During our trip in Japan, we travelled across the country by trains and Shinkansen. The Shinkansen, a high speed “bullet train”, was fantastic. The Nozomi service is the fastest, with the trains reaching speeds of up to 300 km/h (!). You can’t travel on Nozomi on a Japan Rail pass, so we were on the Hikari trains, which stop more often and reach speeds of 220km/hr – 280km/hr.
The Shinkansen is seriously fantastic! The trains pull into the station within a minute of their scheduled arrival (just like all trains in Japan, actually) and depart almost to the second of their scheduled departure. Inside the trains, the seats are wide, spacious, clean and very comfortable. There’s no fuss of needing to check baggage or clear security, you just walk on to the train, take a seat and in a couple of hours you’re in a different part of the country. It’s a shame that Australia doesn’t have the population to support high speed rail between cities because taking the train was a hundred times better than flying.
You can’t eat on normal trains in Japan, but the Shinkansen is an exception. Someone with a snack cart comes down the aisle every now and again, and you can purchase drinks, snacks and bento boxes. There are also stalls in all the stations that sell bento boxes to take on the train. Here are some pictures of the assorted bento boxes we ate.
This one was an octopus themed bento box – rice, a sausage cut to look like an octopus (cute!), takoyaki balls, baby octopus, half an egg, and pickles. I was pretty much expecting that the baby octopus would be tough and fairly inedible, but it was surprisingly tender. The takoyaki was not great though, but I suppose that is to be expected!
This one was Alastair’s and it was appropriately man sized – it was massive! There were two layers of thin steak, rice, pickles, tamago, potato salad and crumbed pork. There was something underneath the steak but I can’t remember what it was now – possibly salad or vegetables, judging by the cherry tomato you can see peeking out.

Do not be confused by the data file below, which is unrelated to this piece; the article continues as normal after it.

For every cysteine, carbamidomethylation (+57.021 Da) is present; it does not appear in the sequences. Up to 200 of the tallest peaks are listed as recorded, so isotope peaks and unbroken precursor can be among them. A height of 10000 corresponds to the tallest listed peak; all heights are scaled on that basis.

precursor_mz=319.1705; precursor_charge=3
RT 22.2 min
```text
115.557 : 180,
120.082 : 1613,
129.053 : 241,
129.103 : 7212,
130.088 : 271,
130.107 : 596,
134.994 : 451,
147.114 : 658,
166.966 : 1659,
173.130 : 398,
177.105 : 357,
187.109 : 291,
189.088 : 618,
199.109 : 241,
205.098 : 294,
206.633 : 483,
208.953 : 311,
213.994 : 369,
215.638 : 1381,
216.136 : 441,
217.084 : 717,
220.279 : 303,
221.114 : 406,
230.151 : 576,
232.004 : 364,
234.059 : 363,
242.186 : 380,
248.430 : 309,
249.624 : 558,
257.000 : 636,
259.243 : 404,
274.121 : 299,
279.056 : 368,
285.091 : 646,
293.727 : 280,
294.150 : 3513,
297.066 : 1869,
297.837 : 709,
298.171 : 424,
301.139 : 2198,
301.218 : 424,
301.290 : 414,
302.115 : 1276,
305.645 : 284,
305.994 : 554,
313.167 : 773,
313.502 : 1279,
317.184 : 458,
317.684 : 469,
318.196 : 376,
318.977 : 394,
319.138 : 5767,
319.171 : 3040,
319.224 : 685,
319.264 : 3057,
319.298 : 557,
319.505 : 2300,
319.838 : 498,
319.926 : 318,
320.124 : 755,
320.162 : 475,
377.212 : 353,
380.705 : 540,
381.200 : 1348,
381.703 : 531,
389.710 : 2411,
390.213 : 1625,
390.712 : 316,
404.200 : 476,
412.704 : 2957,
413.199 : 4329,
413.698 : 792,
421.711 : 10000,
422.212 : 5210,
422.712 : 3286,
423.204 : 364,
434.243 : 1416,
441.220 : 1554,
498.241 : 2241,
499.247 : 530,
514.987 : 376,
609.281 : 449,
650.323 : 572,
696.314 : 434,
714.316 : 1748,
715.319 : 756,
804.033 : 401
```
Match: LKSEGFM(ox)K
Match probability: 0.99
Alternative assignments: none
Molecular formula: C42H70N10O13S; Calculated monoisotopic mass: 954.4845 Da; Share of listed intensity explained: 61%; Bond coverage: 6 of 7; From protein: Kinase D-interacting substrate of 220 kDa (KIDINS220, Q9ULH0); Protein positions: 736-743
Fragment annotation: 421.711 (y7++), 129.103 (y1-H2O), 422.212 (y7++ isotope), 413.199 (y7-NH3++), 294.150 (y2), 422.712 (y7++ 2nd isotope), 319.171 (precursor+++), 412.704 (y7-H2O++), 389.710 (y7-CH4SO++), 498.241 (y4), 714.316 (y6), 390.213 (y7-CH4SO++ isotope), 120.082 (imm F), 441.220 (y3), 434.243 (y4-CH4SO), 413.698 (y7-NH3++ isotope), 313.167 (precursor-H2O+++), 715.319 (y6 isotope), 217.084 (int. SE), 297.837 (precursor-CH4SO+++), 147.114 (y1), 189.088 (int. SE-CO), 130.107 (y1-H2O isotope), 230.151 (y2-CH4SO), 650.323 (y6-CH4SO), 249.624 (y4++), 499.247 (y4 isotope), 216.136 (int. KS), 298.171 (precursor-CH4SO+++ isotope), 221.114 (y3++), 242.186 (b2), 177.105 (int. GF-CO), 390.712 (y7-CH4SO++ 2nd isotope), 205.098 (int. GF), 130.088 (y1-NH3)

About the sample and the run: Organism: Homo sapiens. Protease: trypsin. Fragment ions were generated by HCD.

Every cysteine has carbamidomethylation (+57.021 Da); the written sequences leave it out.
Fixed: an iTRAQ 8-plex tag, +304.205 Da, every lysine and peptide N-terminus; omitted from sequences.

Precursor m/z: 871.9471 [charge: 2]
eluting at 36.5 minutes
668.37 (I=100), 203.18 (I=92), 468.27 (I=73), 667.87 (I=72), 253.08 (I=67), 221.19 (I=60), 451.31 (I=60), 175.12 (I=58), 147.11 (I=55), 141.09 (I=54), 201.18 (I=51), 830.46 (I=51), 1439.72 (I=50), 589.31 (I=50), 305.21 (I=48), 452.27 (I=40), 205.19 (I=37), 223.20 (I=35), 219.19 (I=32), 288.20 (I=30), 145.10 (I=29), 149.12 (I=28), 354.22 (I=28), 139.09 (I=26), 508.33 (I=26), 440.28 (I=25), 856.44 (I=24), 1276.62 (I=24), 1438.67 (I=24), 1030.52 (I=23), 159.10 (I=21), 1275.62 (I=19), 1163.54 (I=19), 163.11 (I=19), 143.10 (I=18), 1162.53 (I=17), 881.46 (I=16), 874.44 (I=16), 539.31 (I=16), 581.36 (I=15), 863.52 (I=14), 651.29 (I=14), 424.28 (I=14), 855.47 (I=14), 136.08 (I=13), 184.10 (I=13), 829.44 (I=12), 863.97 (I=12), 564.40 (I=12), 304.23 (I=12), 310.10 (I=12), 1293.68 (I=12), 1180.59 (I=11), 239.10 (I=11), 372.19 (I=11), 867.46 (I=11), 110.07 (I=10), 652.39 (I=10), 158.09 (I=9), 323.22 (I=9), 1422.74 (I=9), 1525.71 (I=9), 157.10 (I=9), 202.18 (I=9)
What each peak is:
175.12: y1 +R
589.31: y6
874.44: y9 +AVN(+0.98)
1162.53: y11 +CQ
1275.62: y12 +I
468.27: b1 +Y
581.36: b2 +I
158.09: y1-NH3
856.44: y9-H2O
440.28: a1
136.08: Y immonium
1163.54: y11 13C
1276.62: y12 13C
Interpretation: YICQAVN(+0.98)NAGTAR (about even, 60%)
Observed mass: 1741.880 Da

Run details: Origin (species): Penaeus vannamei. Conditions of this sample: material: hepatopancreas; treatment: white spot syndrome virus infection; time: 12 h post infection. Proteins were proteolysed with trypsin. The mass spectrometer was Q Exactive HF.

This one was purchased on the Shinkansen – look how cutely it was packaged. It’s a giant peach!
Unfortunately, taste wise it was not great. At the bottom was a layer of vinegared rice, covered by flavourless egg, and then on top was various seafood. It was all kind of bland and unexciting. Some of the fish was really vinegary as well, and it just didn’t do it for us. Oh well.
Aside from buying bento on the Shinkansen and at the train station, every convenience shop and supermarket that we went also sold bento. Microwaves were available to heat them up if they were meant to be eaten warm. They were generally quite cheap so were good for an inexpensive lunch. At the beginning of our trip, I was a bit worried about our budget and tried to eat more cheaply. Lots of people gave me the impression that Japan was really expensive, but after a couple of days I figured out that food wasn’t particularly expensive (Japanese food that is, I think Western food is a different story. But why would you visit Japan and eat Western food anyway?). I mean, food might be expensive compared to the rest of Asia, but not if you compare it to a Western country. So I relaxed after a couple of days and after that there were no more convenience shop bentos! Here are some from early in our trip:
This one had rice, nuggets of fried pork (I think! either pork or chicken) and potato salad.
This one had crumbed pork, half a boiled egg, rice, noodles and that brown thing was a fishy/seafoody ball. It was better than it looks and sounds.
This one was pretty simple, just soba noodles with dipping sauce.
And this one had fried pork, rice, and a bit of spaghetti. The spaghetti bit was a bit strange, but the pork was nice.
I should mention the negatives though, I felt bad about all the packaging associated with the bentos. And while we tried very hard not to use disposable chopsticks in Japan, the bentos that we purchased to eat on the Shinkansen came with disposable chopsticks inside the packaging, so we couldn’t refuse them. Gah. And I’ve read that the convenience shops throw out a lot of their perishable food at the end of the day, which contributes to the rather staggering amount of food waste in Japan.
Even with the negatives, it’s a shame that convenience shops in Australia don’t sell food like this – it’s better than a dodgy sandwich or meat pie any day!